## 13 Mar Graph Pattern Matching in GSQL

In this short technical blog, I will show you how to use GSQL to search a graph for all the occurrences of a small graph pattern. We call this pattern matching.

Consider the problem of matching a pattern of vertices and directed edges in a graph for a single type of vertex. For example, we want to match a given pattern (fig.1) in a graph (fig.2). There are different ways to do the pattern matching, but the basic idea is to pick a reference vertex or edge in the pattern that is a good traversal starting point, and then traverse the graph and try to match the rest of the pattern. I will show you how to do that with two sample solutions.

In the first solution we will start from vertex “A”, and in the second solution, we will start from the edge “B -> C” and use parallel traversal to have 2 symmetrical starting points. For each solution, we have two versions of the query: pattern counting and pattern enumeration. Pattern counting queries only print the occurrence count of the pattern, while pattern enumeration queries list of the specific vertices and edges in each match.

Fig .1 Given Pattern for Pattern Matching

Fig.2 Sample Graph of Social Network

**Starting From Vertex “A” **

The first solution is to start from each vertex in the graph, treat it as vertex “A” in the pattern, and see if we can successfully traverse in the same pattern as our target pattern. In other words, we can write a subquery whose traversal flow matches our pattern, and which accepts a starting vertex as an input parameter. This vertex will be regarded as vertex “A” in the process of pattern matching. When doing the pattern matching, we can try to find the “B” and “C” vertices first, then an edge from “B” to “C”, and then check whether they have any common 1-hop neighbor (vertex “D”). We can either count the pattern matches, or also show the details of each pattern matched.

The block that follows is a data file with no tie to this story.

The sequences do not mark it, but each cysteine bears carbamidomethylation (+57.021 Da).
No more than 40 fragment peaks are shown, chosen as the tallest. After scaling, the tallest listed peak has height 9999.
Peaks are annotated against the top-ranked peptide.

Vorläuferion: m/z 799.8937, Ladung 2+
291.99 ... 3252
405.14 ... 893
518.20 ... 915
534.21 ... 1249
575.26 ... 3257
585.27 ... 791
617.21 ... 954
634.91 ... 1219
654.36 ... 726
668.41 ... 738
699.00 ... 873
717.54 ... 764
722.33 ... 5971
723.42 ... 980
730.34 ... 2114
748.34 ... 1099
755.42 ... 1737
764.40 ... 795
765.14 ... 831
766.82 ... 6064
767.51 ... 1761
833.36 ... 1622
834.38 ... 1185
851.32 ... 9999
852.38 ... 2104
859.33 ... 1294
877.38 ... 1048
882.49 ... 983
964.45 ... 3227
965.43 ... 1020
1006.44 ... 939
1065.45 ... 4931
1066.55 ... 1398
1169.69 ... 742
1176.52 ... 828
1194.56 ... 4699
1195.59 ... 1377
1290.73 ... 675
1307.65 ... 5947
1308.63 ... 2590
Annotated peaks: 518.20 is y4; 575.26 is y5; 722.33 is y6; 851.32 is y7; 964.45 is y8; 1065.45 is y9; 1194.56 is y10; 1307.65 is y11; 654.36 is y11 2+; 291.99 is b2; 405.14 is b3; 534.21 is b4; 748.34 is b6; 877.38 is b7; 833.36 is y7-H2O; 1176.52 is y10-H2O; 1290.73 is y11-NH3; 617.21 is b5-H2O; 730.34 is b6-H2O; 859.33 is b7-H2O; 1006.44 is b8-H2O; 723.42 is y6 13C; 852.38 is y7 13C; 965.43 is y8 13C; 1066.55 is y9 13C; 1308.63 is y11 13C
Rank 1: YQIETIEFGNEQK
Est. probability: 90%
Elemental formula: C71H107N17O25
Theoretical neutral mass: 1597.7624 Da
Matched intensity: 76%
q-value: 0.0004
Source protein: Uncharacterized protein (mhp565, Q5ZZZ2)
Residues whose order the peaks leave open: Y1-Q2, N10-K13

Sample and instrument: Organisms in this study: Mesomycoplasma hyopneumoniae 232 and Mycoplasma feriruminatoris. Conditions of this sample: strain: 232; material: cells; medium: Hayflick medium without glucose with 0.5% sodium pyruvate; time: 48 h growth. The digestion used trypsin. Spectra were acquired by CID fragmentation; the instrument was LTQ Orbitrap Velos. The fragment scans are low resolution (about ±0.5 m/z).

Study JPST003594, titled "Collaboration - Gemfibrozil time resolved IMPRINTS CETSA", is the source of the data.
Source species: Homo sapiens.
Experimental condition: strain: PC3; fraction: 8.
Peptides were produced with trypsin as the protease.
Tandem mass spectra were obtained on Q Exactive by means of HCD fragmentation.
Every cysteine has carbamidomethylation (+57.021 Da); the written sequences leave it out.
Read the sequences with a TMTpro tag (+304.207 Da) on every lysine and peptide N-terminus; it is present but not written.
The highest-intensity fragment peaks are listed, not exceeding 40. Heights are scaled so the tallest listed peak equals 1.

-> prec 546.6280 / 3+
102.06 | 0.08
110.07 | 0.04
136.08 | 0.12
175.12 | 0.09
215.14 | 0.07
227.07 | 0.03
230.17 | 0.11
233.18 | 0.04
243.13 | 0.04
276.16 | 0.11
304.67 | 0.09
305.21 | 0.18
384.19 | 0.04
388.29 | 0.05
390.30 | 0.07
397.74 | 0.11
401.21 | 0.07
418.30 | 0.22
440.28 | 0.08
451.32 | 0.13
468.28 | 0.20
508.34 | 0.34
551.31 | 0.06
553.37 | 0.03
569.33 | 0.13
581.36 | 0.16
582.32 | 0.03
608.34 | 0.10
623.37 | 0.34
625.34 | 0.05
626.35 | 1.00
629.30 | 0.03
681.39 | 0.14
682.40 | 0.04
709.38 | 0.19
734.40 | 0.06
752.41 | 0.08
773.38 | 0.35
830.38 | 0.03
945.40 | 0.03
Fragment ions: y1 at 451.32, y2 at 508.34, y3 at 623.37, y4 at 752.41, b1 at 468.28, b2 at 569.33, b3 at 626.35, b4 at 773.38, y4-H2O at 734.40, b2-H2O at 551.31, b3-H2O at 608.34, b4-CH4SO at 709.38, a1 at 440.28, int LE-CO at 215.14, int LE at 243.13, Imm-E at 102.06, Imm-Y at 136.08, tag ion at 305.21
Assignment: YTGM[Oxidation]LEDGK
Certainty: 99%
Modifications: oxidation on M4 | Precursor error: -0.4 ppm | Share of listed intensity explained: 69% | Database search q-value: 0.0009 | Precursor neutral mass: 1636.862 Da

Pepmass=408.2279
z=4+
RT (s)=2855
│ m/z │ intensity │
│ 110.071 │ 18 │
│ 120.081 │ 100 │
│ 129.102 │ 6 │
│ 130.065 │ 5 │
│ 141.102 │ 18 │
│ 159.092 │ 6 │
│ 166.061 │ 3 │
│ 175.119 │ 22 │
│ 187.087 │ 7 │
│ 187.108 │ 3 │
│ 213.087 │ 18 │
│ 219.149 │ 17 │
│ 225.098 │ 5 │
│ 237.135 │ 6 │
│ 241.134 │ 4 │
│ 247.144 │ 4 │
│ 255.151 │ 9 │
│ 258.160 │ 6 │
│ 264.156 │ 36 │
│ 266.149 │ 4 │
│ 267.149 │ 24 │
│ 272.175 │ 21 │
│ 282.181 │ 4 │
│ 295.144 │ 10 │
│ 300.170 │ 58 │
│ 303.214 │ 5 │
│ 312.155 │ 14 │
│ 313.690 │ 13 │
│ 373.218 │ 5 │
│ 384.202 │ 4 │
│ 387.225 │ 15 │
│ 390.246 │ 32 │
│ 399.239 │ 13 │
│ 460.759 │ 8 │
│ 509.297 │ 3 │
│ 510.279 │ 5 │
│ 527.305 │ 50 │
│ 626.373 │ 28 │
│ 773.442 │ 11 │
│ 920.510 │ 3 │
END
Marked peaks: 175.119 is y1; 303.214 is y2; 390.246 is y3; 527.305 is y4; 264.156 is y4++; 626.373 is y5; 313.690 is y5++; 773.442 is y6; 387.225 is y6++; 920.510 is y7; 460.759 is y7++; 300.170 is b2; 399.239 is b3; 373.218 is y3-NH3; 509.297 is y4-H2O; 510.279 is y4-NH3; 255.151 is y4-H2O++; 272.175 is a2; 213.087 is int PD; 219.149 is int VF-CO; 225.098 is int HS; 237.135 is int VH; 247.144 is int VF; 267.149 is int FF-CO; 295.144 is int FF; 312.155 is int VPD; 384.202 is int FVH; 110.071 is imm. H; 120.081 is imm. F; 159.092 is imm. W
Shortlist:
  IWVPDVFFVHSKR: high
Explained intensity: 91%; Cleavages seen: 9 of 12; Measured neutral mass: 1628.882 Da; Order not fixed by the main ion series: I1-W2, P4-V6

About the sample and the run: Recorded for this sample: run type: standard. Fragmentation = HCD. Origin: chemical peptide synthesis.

**Sample Query of Count Patterns:**

```
# sub query: return the number of matched patterns for the source vertex
CREATE QUERY pattern_count_sub(VERTEX source) FOR GRAPH social returns (INT){
OrAccum @is_1hop;
BagAccum<Vertex> @@d;
A = {source};
Hop1 = SELECT b
FROM A:a -(Friend:e) -> Person:b
ACCUM b.@is_1hop = true; // flag for 1-hop neighbors
Hop2 = SELECT c
FROM Hop1:b -(Friend:e) -> Person:c
// check if b and c both have @is_1hop=true -> valid b,c pair
WHERE c.@is_1hop == true
// Count how many neighbors b&c have in common -> d's
ACCUM @@d += b.neighbors("Friend") INTERSECT
c.neighbors("Friend");
RETURN @@d.size();
}
# main query: print the number of matched patterns for each vertex
CREATE QUERY pattern_count() FOR GRAPH social {
MapAccum<Vertex, INT> @@pattern_count;
Start = {Person.*};
Start = SELECT s
FROM Start:s
ACCUM @@pattern_count += (s -> pattern_count_sub(s));
PRINT @@pattern_count;
}
```

**JSON Result:**

```
[
{
"@@pattern_count": {
"0": 2,
"1": 1,
"2": 1,
"3": 0,
"4": 1,
"5": 0,
"6": 0
}
}
]
```

If we also want to print each match of the given pattern, we can add a local nested accumulator to store the patterns, and write the details into a file.